Grant’s campaign progressed, impossible to forget. The wounded and dead rattled into the city by ambulance and wagon by the thousands. “We see so many crippled soldiers and bandaged up for wounds—men with one arm—one leg—walking about the streets.” Funerals became constant; embalming establishments proliferated. Libbie visited the hospitals, crowded with men with infected wounds, the sick who vomited and fouled their beds with diarrhea, the piles of limbs cast off by surgeons. The stench was “horrible,” she wrote. She went to see Custer’s men, and they praised him, telling her they could not believe his luck at surviving. It did not reassure her.
Libbie followed her husband’s progress with rising anxiety. After Yellow Tavern, his brigade fell into the grinding combat that characterized the campaign. First came a hard battle through woods, on foot, against Hampton’s cavalry at Haw’s Shop, Virginia. It was followed by Cold Harbor, where Custer’s dismounted troopers stormed defensive works and held off counterattacks. A far costlier infantry battle followed.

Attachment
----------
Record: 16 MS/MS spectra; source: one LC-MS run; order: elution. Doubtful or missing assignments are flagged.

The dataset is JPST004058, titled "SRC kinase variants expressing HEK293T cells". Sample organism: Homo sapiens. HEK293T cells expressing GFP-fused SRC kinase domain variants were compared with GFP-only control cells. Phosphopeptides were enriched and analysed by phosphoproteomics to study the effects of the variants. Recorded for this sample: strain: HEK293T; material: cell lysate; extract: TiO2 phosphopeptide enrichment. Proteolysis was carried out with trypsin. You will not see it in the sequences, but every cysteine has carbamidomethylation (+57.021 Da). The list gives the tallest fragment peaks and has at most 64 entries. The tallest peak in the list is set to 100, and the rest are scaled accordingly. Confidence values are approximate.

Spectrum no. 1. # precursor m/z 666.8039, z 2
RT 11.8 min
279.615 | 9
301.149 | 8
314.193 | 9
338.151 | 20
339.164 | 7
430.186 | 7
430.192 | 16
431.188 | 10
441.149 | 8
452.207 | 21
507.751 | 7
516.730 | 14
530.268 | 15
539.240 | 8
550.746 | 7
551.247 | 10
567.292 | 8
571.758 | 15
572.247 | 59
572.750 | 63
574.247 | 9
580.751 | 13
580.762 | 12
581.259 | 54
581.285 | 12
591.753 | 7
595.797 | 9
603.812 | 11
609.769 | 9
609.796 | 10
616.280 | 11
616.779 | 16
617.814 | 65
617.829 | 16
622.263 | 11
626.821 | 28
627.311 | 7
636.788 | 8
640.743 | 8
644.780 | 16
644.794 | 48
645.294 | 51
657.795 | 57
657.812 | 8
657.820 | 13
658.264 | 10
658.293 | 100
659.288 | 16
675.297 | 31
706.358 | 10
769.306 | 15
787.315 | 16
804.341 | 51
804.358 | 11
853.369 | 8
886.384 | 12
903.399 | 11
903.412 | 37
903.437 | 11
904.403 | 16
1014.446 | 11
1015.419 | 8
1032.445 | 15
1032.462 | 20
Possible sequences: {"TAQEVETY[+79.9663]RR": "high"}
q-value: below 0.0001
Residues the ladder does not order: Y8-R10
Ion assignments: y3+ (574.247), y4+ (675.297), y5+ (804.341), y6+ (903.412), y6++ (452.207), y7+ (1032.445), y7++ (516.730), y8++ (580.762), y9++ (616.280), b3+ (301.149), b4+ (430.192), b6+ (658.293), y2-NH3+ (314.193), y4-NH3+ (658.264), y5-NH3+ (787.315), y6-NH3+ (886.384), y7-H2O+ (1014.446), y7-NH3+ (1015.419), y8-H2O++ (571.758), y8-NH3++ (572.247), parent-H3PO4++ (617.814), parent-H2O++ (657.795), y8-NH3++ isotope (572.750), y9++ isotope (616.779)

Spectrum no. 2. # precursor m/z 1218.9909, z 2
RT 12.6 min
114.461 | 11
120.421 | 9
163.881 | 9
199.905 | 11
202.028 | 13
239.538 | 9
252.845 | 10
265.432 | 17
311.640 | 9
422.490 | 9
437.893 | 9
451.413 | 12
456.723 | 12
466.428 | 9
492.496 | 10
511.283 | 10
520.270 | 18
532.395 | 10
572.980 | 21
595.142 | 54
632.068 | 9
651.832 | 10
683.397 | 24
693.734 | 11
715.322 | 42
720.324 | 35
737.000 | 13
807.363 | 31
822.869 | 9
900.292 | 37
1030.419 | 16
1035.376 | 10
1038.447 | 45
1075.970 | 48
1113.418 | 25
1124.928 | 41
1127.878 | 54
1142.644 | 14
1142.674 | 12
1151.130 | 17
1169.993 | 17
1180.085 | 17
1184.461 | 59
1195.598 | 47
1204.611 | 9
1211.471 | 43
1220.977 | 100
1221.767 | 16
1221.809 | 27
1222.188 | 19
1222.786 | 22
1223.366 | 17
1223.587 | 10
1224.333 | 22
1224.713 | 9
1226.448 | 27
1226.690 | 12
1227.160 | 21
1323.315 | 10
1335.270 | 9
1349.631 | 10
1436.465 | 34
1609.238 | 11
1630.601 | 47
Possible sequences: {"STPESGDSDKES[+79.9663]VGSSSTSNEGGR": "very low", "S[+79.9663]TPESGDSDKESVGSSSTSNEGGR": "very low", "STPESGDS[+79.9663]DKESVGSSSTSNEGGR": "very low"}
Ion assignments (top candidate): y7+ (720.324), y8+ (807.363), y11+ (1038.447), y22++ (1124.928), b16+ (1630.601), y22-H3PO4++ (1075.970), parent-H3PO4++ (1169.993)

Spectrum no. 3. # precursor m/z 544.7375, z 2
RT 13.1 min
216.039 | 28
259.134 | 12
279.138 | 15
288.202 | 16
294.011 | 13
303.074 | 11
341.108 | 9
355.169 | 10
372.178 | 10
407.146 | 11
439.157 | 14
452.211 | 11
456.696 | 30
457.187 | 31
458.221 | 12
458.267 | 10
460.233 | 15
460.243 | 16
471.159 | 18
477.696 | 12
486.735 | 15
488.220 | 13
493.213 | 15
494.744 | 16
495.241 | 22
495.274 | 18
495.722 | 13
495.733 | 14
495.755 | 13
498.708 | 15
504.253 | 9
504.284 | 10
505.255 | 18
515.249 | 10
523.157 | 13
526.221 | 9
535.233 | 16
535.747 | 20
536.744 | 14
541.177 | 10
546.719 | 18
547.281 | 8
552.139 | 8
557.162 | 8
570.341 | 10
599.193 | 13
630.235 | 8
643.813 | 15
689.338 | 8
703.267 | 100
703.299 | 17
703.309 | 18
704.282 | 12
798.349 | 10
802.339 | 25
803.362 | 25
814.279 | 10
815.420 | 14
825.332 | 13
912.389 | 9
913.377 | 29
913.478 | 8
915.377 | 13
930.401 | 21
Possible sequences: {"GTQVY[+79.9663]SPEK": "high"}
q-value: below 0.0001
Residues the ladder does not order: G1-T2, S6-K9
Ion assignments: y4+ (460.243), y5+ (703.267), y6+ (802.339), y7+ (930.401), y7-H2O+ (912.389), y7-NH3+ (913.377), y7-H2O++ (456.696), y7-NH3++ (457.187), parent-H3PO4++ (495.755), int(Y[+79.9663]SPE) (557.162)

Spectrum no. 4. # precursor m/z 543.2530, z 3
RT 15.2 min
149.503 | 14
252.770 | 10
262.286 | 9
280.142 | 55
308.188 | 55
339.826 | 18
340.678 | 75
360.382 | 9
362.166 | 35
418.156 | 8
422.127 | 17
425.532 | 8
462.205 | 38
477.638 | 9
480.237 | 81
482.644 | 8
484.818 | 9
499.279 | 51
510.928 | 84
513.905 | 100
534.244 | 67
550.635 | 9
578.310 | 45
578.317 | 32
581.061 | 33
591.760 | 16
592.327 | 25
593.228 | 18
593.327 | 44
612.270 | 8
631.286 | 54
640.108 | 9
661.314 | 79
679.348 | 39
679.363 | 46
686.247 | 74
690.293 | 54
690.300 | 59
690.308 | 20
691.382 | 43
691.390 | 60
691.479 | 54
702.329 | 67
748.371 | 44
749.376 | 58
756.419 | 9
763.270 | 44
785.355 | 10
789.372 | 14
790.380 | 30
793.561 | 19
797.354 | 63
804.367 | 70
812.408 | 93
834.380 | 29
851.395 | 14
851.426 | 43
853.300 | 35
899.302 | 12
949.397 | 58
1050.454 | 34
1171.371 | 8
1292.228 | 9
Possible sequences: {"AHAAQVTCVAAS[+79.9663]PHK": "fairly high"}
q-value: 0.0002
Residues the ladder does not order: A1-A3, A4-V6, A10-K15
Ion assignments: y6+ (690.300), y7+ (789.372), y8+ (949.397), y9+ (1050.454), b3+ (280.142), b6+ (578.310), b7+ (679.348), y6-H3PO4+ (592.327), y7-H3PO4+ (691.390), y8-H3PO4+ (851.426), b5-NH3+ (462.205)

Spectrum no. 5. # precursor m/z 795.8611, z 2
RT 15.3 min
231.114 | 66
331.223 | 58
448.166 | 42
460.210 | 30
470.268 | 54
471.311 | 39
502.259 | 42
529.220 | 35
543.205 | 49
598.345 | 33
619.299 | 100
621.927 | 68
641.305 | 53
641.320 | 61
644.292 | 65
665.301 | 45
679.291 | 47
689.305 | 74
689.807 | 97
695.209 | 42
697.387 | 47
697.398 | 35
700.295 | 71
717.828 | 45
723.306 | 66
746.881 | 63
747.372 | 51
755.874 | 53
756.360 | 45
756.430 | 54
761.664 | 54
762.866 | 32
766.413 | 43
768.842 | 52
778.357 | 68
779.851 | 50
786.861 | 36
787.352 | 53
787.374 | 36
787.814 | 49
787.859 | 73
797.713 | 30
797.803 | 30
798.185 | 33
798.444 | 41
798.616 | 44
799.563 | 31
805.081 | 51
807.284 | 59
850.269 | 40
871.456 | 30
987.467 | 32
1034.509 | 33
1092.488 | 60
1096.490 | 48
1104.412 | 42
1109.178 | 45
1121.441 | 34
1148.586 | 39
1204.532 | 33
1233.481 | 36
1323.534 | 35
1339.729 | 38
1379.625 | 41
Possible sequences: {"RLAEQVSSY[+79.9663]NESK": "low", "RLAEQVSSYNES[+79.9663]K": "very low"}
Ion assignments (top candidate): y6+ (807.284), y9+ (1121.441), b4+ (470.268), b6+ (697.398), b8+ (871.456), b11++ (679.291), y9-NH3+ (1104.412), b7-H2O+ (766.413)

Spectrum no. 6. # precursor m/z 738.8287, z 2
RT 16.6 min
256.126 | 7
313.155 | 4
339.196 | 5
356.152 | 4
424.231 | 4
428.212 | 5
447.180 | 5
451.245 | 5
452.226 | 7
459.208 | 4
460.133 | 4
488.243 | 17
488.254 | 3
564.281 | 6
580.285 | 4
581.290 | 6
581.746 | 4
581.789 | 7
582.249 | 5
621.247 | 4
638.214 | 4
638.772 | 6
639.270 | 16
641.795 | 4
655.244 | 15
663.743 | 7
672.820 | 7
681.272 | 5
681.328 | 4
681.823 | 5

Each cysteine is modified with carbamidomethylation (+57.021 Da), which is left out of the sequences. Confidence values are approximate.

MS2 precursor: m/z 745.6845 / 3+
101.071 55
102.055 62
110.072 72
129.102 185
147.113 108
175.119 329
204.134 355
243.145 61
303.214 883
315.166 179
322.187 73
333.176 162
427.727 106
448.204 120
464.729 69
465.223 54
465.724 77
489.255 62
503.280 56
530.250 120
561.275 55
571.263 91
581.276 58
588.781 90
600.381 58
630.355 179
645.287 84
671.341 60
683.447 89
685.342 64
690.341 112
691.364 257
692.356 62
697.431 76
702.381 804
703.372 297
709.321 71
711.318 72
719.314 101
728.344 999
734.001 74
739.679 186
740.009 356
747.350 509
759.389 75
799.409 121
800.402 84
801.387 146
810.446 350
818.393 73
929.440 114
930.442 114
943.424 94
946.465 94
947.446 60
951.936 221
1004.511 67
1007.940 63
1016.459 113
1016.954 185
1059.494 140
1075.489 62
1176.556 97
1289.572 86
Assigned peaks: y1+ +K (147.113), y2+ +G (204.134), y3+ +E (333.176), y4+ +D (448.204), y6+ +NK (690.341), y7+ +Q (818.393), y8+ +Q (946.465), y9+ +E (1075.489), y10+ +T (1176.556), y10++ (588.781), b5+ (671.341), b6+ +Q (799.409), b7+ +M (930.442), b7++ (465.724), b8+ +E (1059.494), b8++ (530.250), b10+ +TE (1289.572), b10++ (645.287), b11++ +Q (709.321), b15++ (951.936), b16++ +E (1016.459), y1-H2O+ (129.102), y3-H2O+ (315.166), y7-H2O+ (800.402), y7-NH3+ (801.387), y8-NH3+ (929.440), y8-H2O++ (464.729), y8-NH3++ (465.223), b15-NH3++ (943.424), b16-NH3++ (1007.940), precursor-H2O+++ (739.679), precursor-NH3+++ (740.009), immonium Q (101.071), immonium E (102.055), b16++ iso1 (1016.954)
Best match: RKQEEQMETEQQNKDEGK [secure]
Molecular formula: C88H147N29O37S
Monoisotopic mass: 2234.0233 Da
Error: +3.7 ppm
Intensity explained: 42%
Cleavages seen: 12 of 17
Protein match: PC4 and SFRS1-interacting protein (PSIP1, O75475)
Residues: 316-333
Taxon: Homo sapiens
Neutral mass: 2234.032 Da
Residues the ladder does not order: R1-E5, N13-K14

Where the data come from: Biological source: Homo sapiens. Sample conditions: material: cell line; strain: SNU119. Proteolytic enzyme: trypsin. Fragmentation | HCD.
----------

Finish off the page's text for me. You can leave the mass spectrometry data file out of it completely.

Jim Christiancy arrived in Washington—carried there, for he could not walk. At Haw’s Shop, he had ridden along the line with Custer and Jacob Greene as the troops ducked below enemy fire. A Confederate bullet killed Custer’s horse. Another struck Greene in the head—painful, but the round’s energy was “spent,” in the language of the day, having lost its force by flying too far or passing through brush, and he suffered no serious injury. Christiancy, though, was hit in the thumb and, more seriously, the thigh.
Libbie refused to leave him in a hospital. She brought him back to her boardinghouse. She changed his bandages and cleaned his wound, which each day oozed pieces of his pants, driven into his thigh by the bullet. Already friends, they grew closer. When she cried over a letter, he did too. When she pricked her finger sewing, he fretted “as if it were a battle wound.” She spoke frankly to him about his alcoholism; he needed a good wife, she said. She remarked that people treated her kindly because she was Mrs. General Custer; he said it was because she was Libbie Bacon. But no one saw anything suspicious in such close contact.
She feared for Armstrong, but she did not regret her choice. She wrote her aunt, “I believe if ever God sends men into the world for a special purpose Armstrong was born to be a soldier.”
From CUSTER’S TRIALS: A Life on the Frontier of a New America. Used with permission of Alfred A. Knopf, an imprint of the Knopf Doubleday Publishing Group, a division of Penguin Random House LLC. Copyright © 2015 by T. J. Stiles.